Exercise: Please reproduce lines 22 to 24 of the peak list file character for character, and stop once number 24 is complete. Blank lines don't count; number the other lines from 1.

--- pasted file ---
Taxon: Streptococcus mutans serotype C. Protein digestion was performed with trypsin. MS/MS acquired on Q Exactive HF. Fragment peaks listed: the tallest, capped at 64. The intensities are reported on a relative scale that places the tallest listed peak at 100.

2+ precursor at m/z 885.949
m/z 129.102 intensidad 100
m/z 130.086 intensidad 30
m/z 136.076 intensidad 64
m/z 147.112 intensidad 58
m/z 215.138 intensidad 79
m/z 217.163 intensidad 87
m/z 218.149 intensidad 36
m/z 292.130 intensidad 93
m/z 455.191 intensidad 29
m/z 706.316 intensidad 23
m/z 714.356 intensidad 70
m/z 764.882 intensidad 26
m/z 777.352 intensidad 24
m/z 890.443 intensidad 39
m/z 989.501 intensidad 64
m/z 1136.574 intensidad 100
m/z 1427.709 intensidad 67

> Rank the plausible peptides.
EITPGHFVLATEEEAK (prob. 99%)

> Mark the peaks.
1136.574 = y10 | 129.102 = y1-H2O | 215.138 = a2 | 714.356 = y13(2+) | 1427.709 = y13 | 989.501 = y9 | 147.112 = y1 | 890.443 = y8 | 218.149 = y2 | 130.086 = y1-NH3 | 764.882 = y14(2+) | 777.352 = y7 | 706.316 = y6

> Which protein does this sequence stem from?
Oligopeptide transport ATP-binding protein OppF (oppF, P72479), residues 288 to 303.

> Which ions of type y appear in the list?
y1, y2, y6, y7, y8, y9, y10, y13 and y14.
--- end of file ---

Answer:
> Mark the peaks.
1136.574 = y10 | 129.102 = y1-H2O | 215.138 = a2 | 714.356 = y13(2+) | 1427.709 = y13 | 989.501 = y9 | 147.112 = y1 | 890.443 = y8 | 218.149 = y2 | 130.086 = y1-NH3 | 764.882 = y14(2+) | 777.352 = y7 | 706.316 = y6

> Which protein does this sequence stem from?